posted by Jon Nelson on Mon 25th Nov 2002 02:49 UTC

"Performance"
What does "high performance'' mean?

In the context of web serving, a ``high performance'' webserver features low latency and high throughput. For some types of documents, Boa can do this very well. Using the benchmark systems and hardware described below, Boa boasts an excellent average latency of under 425ms under heavy load (that's on a Duron 700 client and servers with RealTek rtl8139 10/100 cards with a hub). That's pretty snappy, folks. Additionally, it maintains low latency while providing high throughput, typically saturating 100MBit connections, regardless of file size or concurrency.

What about Boa's resource consumption?

Boa has minimal resource requirements. The stripped binary size on Linux using gcc 2.95.3 and GNU libc 2.2.5 is 61K (495K statically linked). Using a library such as uClibc Boa can get much smaller - 92K statically linked. In conjuction with very low memory requirements, Boa is ideal for machines without a great deal of horsepower. Boa is particularly well suited to the embedded market, and can currently be found on numerous hardware devices (including the ThinkNIC and a series of Axis web cameras). Larry Doolittle has been successful in running Boa on (seemingly) modest hardware, including a 200MHz StrongARM-based unit roughly the size of a credit card (http://recycle.lbl.gov/~ldoolitt/bse/). Boa once powered the "World's Smallest Web Server'', located at http://wearables.stanford.edu/.

My current hardware, consisting of AMD Duron 700's with 384MB of RAM, RealTek 8139 and SiS900 chipset-based NICs, a LinkSys 10/100 hub, and Linux 2.4 is probably considered mid-range. For Boa, this hardware configuration is more than adequate. The VmSize of Boa on this workstation at this moment is 1696kB, 85% of which is libraries. The VmData size is currently 108kB. Boa consumes roughly 20kB of memory per concurrent connection. Thus, going full-tilt with (for example) 500 simultaneous connections, Boa would consume (1700 + 20 * 500) = 11700 == roughly 12MB of RAM. Determining total memory consumption of a statically compiled Boa is left as an exercise for the reader (determine the "resting'' memory consumption and add roughly 20KB per active connection).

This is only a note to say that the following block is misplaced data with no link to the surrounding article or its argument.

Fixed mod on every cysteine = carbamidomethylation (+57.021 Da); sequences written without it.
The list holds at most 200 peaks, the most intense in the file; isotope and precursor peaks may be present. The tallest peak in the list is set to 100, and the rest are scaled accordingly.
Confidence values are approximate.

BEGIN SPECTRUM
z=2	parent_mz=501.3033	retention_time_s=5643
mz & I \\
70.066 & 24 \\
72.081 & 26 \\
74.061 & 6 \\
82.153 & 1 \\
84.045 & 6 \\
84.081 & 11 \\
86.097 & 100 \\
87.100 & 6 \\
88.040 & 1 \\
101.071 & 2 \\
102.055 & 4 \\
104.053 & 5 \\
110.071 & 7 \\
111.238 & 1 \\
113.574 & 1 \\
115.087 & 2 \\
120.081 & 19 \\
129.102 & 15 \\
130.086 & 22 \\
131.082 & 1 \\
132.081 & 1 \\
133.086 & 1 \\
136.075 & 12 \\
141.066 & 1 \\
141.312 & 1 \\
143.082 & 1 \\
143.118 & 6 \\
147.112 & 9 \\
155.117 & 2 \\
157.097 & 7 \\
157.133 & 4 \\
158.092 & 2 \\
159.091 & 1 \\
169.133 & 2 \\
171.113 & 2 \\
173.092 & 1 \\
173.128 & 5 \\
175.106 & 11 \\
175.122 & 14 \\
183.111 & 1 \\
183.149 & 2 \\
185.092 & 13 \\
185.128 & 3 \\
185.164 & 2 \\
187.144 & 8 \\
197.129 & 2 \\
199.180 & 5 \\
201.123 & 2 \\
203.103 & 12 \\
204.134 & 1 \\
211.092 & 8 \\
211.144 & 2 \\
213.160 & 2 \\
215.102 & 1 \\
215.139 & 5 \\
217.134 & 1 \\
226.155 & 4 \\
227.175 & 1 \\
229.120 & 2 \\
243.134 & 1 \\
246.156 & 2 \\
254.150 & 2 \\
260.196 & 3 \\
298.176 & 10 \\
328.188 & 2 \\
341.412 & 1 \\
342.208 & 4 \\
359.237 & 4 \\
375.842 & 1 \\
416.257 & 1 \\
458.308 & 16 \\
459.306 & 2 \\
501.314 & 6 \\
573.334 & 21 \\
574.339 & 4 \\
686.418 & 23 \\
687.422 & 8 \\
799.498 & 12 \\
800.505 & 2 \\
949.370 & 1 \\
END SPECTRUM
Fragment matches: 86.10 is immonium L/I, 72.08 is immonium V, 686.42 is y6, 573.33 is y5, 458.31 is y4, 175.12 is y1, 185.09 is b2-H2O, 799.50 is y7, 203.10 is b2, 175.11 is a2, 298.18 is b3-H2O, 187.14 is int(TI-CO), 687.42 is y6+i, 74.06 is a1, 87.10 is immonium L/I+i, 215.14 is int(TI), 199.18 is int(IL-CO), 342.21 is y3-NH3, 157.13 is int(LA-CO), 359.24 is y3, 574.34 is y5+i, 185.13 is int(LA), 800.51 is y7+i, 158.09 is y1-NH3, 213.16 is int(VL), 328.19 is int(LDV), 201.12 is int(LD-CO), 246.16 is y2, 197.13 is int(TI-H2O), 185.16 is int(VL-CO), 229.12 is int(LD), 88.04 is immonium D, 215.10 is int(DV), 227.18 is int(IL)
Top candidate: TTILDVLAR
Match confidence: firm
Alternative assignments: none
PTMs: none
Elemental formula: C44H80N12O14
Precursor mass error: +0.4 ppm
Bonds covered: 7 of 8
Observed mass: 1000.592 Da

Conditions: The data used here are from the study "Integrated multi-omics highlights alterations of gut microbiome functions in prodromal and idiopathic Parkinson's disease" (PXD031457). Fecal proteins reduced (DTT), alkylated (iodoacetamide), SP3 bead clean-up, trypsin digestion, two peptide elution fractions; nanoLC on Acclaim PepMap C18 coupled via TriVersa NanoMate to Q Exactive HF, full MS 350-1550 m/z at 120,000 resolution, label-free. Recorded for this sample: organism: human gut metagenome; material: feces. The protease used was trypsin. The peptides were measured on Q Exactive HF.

As an example of Boa's resource utilization, please consult the following table:

Server Stripped Binary Size VmSize External Libraries
Boa 0.94.13 61kB 1700kB 0
Apache 1.3.26 277kB 11,000kB 9
thttpd 2.20c 64kB 1800kB 0

Over-the-Wire Performance

A very recent addition to my hardware includes two Netgear GA-302T Gig-E cards, connected to each other. Over these cards, on the same hardware, I have been able to achieve impressive results:

Results from running "ZeusBench'' with a file size of 105165 bytes, 215 concurrency, using keepalive. 10,000 fetches:

Server: Boa/0.94.14rc5
Document Length: 105165
Concurency Level: 215
Time taken for tests: 24.748 seconds
Complete requests: 10000
Failed requests: 0
Keep-Alive requests: 10002
Bytes transfered: 1064119164
HTML transfered: 1061744679
Requests per seconds: 404.07
Transfer rate: 42998.19 kb/s
Connnection Times (ms)
min avg max
Connect: 0 14 9029
Total: 388 526 9547

And from 'apache bench':

Concurrency Level: 215
Time taken for tests: 23.298 seconds
Complete requests: 10000
Failed requests: 0
Broken pipe errors: 0
Keep-Alive requests: 10001
Total transferred: 1063465974 bytes
HTML transferred: 1061094751 bytes
Requests per second: 429.22 [#/sec] (mean)
Time per request: 500.91 [ms] (mean)
Time per request: 2.33 [ms] (mean, across all concurrent requests)
Transfer rate: 45646.23 [Kbytes/sec] received

Distilling the numbers means that I was able to achieve 43-45% of the maximum theoretical bandwidth of Gig-E. Also note that at this time, both Gig-E cards had MTUs of 1500 bytes, as the author was unable to get the cards to behave with the 9000 byte Jumbo Frame MTUs. Keep in mind that both ZeusBench and ApacheBench are each only single processes, and therefore can't accurately reflect ``true'' load on machine from many disparite machines. However, also keep in mind that while serving static content, Boa will never introduce a load of more than 1.0 to the system, vitally important to some applications. In fact, I have received many reports from people detailing how Boa has helped them reduce load on their servers. One administrator wrote to describe how he reduced load on his main Apache servers from 200-300 down to 10-20 by serving static content from dedicated Boa servers.

Table of contents
  1. "Introduction, History"
  2. "Performance"
  3. "More Performance, Conclusion"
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